Osteoporosis Risk Factors & Prevention
By this time, most women know they are at risk for developing osteoporosis in their later years, but what they may not know is why. The risk factors of osteoporosis are a mixture of lifestyle habits, genetics, age and other permanent factors that cannot be manipulated or changed.
Gender is perhaps the most significant risk factor in developing the disease, putting women in a much higher risk category than men. Women naturally have less bone tissue than men, according to the National Institute of Arthritis and Musculoskeletal and Skin Diseases (NIAMS). The estrogen hormone plays a large role in keeping bones strong and healthy. When estrogen levels decrease during menopause, bones become more vulnerable to fracture. The same is true for testosterone levels in men, which progressively decrease with age. Age plays a large role in the development of osteoporosis in both men and women. As men and women get older, their bones lose density and mass, making them more likely break and/or fracture.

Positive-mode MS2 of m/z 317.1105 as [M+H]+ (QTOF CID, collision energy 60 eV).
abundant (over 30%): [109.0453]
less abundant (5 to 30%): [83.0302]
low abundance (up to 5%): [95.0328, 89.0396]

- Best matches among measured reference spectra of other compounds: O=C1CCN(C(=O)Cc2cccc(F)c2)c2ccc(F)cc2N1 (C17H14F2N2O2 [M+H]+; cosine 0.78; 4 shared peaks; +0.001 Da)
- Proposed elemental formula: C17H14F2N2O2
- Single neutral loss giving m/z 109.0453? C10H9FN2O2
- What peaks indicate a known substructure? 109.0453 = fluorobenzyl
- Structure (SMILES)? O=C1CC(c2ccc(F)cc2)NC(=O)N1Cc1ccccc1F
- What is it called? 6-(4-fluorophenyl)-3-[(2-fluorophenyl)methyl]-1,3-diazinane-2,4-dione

Women with small body frames are more prone to osteoporosis due to having smaller, thinner bones. Similarly, certain ethnicities, such as Asians and Caucasians are more likely to develop the disease than others. In rarer cases, reduced bone mass may be hereditary according to NIAMS.